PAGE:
The Facebook pages will create false narratives of the animal’s behavior that unsuspecting people will think that shelter personnel are killing perfectly healthy and adoptable animals; not knowing that most of the animals have health or behavior issues that prevent a sound adoption.

Balance

The greatest challenge facing animal shelters is the balance that must be made to protect people and to protect pets. Animal shelters must face the decision to put people first or to put pets first. In 95 percent of the time, it isn’t an issue. But in those remaining 5 percent, it becomes the battleground that creates the most media carnage for animal shelter personnel.
Should animal shelters release potentially dangerous dogs back into their community? On the surface this seems pretty simple, until you begin to fight the battle as to what determines a dangerous our an aggressive dog. Dog held for long periods of time can become aggressive as a result of their long confinement. Where along that process does a dog move from being adoptable to being unadoptable?
Is it worth euthanizing one “potentially” aggressive dog to prevent a future worry of the dog injuring a child? This is the constant worry that all animal shelters face. Many shelter personnel take the easy road and don’t question the adoptability of an animal: if the animal has a potential home, then let it leave the shelter. Many shelters that have taken this road become faced with the lawsuits of their careless actions.
Many dogs that have displayed aggression in the shelter eventually reassimulate into society to become perfect pets. We cannot look into the eyes of these animals and determine their behavior in the environment that we are sending them. Every adoption is based on a gradient from low risk to high risk.
The community that we serve seems to see only in black or white. Many people claim that we should give EVERY animal a chance and many believe that NONE of the high risk breeds should ever be released to the public. Although animal shelters conduct behavior tests, the tests run the failure of the bias of the evaluator. But the biggest hazard is the adopter.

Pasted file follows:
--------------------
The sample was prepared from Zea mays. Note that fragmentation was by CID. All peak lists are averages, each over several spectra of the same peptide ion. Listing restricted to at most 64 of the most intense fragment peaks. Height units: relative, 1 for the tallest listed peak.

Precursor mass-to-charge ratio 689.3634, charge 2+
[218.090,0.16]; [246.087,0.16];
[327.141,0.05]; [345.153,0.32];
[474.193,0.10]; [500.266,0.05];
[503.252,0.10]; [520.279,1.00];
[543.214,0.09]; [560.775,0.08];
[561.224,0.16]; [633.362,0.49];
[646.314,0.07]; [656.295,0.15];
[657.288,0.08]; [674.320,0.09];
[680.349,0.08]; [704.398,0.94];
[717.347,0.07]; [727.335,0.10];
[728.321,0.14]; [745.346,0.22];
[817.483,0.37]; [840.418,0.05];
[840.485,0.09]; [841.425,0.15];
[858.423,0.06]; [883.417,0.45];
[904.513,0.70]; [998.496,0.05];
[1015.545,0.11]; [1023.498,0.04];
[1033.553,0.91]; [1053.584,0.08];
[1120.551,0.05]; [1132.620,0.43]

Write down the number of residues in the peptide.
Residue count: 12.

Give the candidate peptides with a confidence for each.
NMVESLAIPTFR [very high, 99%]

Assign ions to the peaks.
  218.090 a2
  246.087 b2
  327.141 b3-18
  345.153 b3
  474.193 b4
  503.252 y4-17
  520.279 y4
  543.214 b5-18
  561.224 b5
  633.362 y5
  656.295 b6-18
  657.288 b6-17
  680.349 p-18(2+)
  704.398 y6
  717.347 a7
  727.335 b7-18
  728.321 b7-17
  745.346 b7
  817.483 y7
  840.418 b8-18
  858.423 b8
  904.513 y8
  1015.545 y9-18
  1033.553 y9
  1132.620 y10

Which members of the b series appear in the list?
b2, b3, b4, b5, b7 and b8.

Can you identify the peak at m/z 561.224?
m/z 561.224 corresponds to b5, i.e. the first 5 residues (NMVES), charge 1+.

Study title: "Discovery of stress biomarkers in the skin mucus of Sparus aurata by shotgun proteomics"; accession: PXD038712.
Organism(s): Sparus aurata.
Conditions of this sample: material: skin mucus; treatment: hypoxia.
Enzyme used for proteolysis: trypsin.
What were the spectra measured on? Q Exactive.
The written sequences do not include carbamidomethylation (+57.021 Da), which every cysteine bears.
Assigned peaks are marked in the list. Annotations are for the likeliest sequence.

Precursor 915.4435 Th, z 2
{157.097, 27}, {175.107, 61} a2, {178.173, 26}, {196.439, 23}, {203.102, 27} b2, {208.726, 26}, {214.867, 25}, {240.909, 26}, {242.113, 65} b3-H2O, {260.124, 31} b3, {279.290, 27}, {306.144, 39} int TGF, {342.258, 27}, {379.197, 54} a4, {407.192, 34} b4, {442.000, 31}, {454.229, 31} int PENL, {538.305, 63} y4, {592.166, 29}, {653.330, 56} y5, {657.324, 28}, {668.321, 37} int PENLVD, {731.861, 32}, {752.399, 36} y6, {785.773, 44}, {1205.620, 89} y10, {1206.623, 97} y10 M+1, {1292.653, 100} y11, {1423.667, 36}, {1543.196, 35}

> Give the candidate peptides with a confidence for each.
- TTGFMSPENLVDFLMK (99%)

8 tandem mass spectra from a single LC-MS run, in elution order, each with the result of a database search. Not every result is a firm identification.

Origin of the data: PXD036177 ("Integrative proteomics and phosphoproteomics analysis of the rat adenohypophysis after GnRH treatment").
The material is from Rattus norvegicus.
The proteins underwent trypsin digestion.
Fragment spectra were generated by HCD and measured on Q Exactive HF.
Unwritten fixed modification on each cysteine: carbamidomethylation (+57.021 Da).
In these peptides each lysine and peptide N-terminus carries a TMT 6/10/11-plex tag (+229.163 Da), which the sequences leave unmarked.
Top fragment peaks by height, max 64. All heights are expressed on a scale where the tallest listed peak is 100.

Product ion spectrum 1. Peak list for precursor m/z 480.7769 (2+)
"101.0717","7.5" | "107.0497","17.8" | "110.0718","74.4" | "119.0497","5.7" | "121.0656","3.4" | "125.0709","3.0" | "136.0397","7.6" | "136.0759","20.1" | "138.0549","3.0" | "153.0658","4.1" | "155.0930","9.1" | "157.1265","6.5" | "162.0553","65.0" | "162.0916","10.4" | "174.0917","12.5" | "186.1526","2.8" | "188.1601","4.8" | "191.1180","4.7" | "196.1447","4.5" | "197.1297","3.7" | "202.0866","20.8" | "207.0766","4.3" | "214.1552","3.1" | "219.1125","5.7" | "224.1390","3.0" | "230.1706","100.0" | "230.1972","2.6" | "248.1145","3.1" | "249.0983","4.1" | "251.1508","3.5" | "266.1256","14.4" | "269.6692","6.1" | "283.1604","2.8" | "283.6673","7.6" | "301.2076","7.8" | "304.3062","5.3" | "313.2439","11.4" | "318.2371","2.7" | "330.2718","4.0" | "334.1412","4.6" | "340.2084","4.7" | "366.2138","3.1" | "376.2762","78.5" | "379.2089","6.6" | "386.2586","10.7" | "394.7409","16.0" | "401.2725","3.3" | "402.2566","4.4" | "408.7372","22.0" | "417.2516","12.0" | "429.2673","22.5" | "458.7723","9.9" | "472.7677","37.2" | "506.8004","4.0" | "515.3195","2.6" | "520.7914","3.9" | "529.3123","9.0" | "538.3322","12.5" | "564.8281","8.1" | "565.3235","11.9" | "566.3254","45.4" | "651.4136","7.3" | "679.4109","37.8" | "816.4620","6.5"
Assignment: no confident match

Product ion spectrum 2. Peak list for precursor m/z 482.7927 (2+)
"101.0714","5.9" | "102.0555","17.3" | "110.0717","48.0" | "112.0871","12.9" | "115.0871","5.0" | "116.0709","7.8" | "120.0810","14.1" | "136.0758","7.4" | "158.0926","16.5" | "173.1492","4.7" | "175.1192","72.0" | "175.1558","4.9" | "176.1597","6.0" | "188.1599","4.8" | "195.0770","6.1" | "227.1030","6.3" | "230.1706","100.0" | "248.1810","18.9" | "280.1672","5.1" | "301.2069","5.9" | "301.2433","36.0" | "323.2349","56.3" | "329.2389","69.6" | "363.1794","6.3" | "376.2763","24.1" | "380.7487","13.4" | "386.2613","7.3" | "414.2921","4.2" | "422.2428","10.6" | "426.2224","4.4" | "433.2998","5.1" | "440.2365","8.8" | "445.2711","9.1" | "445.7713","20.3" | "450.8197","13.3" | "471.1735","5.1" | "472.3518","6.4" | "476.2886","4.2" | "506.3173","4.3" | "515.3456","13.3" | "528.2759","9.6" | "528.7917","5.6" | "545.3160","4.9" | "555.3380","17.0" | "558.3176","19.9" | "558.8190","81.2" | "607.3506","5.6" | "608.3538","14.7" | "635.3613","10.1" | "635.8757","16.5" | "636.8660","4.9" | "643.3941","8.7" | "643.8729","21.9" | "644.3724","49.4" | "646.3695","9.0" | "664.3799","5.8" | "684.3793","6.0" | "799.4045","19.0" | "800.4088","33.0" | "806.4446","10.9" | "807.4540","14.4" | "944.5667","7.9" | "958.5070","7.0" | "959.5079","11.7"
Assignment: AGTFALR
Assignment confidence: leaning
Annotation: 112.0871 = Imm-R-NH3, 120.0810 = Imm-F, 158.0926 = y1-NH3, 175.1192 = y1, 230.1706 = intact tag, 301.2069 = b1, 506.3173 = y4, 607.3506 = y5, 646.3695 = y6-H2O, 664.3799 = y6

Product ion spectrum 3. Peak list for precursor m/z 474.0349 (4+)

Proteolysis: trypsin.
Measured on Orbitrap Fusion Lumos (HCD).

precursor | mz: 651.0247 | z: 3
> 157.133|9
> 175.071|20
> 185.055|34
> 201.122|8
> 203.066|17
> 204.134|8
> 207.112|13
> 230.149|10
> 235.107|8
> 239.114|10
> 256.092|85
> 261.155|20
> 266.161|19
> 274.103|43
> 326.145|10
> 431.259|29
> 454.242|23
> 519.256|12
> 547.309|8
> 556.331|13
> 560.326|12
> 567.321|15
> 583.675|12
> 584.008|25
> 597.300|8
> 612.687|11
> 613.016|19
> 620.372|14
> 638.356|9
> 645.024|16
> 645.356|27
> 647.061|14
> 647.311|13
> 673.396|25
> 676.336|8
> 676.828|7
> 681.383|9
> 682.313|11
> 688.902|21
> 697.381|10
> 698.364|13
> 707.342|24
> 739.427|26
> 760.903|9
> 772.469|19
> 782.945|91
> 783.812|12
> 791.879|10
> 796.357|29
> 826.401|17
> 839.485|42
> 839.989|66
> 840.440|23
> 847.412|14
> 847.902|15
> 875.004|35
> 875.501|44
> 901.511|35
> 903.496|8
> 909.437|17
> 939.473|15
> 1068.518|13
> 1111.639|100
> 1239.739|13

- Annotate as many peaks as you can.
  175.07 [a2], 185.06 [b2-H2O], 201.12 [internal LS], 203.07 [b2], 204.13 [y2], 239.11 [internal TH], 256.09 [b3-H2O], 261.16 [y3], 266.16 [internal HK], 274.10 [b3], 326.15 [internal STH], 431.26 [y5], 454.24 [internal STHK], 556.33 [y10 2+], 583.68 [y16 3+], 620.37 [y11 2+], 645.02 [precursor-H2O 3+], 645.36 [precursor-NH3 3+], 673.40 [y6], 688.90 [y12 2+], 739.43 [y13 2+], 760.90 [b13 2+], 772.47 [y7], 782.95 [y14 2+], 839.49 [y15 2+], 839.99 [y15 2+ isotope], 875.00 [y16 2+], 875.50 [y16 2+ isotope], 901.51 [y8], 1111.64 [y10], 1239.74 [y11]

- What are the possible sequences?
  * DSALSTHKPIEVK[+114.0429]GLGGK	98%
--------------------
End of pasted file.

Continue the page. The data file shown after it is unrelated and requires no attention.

No matter how much adoption staff empathizes the need for responsible pet ownership, the greatest failing point is the pet’s owner. It is amazing the number of new pet owners who call to report that their new pet ran away during the period of the car and the house because the owner didn’t think the dog should be on leash. One of the most common phases from dog owners prior to a dog bite is, “Don’t worry he won’t bite.”
When pet owners fail to act responsibly, it furthers the risk of a failed adoption. When an animal gets into trouble as the result of a bad pet owner, it is usually the animal shelter that gets into trouble for failing to have the foresight in seeing a bad combination of a questionable dog and a bad adopter.
Many shelters have taken a beating in the media as a result of not being physic. Every adoption presents a risk. The shelter is forced to decide if they will weigh the balance toward protecting people or saving a pet. Wherever you find that balance, you can be sure that someone will be under constant pressure to move that line one way or the other.